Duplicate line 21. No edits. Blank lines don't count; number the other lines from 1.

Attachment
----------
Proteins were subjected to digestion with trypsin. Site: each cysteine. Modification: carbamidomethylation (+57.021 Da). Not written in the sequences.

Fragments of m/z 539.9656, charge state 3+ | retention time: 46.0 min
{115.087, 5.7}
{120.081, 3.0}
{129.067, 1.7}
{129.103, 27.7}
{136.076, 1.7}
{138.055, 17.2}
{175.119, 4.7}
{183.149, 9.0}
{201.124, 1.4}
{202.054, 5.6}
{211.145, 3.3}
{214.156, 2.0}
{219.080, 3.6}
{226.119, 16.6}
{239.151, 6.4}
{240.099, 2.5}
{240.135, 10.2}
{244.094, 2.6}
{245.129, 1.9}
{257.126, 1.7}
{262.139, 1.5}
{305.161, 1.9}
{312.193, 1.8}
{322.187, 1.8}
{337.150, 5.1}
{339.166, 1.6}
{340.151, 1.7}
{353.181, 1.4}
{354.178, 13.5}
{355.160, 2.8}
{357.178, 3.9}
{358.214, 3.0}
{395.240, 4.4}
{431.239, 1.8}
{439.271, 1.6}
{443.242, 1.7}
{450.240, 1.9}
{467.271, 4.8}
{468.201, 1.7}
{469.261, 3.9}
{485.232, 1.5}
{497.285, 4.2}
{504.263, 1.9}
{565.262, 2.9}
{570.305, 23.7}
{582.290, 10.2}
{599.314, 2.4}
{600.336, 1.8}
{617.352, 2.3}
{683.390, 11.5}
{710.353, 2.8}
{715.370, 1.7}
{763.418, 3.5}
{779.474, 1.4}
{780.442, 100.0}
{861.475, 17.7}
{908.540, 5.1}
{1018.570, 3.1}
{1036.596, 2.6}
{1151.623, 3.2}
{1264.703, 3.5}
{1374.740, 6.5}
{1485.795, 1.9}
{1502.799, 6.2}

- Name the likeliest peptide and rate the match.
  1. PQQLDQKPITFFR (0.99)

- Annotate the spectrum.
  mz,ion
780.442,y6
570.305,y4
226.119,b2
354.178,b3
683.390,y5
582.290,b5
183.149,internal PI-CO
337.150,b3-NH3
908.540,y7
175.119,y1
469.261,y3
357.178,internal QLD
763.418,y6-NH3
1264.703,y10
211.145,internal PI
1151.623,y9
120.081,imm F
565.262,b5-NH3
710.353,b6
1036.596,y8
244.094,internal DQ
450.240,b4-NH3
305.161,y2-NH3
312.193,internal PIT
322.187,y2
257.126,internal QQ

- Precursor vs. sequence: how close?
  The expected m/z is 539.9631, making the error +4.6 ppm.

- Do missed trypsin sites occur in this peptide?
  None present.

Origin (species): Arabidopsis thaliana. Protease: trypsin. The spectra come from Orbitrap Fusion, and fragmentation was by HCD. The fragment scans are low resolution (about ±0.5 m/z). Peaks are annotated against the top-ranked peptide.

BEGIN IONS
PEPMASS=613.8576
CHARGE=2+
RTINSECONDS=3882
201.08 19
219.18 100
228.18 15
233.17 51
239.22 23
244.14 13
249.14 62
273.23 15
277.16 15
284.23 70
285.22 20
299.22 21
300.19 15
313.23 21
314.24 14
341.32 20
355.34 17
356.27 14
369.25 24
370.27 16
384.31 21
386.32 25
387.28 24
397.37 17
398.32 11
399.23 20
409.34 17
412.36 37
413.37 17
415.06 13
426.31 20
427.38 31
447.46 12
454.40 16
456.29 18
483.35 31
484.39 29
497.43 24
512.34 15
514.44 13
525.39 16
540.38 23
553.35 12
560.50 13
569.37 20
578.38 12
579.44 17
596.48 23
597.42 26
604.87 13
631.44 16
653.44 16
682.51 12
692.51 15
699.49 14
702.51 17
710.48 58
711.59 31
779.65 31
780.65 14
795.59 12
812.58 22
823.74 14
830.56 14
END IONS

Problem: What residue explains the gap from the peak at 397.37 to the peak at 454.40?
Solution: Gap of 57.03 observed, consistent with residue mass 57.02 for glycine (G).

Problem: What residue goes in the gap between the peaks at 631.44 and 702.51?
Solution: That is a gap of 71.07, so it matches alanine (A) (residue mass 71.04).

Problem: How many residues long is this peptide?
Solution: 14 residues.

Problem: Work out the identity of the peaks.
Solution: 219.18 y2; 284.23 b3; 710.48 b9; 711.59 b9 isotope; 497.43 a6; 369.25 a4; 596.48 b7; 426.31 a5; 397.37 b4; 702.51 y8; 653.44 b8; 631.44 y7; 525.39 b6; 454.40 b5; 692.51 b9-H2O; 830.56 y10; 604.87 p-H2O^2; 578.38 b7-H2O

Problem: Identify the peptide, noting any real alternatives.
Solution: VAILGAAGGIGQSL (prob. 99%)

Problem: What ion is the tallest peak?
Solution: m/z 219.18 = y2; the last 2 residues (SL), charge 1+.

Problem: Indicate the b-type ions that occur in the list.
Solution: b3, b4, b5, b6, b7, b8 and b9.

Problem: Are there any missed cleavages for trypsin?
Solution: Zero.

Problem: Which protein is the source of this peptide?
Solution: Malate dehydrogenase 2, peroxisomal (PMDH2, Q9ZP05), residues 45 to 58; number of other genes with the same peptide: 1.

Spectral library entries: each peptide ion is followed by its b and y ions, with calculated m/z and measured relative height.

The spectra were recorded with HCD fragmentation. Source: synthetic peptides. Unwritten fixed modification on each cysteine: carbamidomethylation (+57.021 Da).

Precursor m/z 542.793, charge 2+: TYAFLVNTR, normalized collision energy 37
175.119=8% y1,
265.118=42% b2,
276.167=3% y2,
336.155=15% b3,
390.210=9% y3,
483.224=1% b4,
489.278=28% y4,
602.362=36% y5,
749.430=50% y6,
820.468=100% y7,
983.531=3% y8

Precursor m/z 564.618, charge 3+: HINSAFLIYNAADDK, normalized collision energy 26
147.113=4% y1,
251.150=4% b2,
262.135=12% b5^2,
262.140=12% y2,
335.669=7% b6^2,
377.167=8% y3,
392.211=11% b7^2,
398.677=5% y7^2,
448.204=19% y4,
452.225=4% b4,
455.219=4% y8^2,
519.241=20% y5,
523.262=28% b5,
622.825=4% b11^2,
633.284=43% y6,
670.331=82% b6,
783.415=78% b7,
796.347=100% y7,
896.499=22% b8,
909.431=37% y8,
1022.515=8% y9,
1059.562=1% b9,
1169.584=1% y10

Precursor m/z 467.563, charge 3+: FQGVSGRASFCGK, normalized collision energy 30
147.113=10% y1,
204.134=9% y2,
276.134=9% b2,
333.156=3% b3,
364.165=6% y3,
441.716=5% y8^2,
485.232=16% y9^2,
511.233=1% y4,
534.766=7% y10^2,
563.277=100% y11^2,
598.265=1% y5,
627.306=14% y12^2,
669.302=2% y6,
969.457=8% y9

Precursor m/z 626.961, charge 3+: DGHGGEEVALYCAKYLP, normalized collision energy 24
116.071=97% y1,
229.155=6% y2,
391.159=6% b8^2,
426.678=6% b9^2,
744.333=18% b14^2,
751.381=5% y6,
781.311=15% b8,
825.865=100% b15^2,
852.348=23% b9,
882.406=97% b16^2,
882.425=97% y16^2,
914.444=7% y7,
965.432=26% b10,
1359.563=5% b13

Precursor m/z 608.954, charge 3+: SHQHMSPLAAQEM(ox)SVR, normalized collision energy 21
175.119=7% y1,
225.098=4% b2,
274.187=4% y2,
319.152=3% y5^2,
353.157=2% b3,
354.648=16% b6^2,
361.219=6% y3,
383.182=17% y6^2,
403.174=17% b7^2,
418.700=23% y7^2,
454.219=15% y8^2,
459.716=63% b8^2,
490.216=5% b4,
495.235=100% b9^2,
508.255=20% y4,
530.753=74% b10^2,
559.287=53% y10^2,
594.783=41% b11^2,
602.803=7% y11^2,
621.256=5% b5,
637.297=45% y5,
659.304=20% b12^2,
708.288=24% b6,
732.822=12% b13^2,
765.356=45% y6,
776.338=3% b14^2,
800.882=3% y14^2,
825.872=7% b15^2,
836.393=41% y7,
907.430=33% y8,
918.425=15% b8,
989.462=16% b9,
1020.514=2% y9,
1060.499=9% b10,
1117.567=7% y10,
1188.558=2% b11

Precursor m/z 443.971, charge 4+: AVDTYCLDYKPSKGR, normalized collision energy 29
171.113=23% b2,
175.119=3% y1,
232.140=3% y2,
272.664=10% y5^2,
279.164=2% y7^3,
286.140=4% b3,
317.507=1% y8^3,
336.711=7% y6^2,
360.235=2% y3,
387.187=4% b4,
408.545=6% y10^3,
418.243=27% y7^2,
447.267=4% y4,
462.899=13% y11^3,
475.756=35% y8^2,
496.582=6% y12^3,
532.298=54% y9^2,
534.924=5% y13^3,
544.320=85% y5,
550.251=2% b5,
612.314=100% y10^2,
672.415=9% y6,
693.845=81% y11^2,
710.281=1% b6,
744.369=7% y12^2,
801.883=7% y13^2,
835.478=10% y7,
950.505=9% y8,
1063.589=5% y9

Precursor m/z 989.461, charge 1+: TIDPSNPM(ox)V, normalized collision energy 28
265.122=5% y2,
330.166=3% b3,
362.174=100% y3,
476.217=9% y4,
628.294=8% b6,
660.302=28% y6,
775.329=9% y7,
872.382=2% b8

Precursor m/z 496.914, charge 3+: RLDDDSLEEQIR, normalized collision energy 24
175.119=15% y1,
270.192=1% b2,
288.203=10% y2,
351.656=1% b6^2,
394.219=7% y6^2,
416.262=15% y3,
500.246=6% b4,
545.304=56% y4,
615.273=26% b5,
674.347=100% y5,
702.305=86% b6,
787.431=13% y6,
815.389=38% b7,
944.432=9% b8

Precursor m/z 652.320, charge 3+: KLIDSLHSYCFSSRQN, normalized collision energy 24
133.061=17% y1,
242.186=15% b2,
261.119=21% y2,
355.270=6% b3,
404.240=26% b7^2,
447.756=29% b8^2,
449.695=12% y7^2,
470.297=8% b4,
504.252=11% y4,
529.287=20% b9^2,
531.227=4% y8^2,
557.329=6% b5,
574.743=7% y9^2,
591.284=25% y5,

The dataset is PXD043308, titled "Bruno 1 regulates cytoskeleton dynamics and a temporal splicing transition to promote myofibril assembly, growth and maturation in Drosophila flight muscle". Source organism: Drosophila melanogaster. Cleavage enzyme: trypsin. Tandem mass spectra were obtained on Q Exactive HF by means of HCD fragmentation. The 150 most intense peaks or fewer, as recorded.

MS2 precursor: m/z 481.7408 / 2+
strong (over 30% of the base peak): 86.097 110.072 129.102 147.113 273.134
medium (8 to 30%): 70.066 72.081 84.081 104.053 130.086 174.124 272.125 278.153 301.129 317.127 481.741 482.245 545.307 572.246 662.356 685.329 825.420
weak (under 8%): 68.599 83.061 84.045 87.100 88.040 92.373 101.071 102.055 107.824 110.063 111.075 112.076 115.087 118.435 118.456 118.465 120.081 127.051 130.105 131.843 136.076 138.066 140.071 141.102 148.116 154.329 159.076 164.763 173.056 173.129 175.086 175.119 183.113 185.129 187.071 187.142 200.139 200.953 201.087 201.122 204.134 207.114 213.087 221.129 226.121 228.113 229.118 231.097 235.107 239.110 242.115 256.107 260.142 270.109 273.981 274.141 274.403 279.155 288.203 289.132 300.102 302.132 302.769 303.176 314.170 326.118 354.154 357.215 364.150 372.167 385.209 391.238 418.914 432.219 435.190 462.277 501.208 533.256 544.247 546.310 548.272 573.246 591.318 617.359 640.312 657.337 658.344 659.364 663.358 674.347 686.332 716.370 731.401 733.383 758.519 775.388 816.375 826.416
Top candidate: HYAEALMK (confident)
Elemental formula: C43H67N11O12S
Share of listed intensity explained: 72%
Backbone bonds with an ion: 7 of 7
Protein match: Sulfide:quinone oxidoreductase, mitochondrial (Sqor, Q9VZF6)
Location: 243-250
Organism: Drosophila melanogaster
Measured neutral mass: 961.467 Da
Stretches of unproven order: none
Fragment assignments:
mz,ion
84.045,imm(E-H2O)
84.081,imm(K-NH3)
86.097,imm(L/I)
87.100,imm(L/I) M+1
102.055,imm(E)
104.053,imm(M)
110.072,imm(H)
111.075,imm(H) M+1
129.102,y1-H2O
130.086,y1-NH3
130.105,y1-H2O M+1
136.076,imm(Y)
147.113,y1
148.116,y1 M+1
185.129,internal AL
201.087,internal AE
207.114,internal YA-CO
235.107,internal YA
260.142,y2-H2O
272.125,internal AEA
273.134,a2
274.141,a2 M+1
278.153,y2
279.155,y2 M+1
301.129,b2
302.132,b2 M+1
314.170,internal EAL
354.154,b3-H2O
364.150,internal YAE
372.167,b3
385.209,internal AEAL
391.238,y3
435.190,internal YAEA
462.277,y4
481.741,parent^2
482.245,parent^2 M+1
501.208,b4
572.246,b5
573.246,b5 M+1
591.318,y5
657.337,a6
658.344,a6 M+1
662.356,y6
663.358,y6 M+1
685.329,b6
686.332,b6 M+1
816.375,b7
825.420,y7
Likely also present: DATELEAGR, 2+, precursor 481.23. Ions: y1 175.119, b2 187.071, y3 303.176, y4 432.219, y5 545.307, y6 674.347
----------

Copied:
{245.129, 1.9}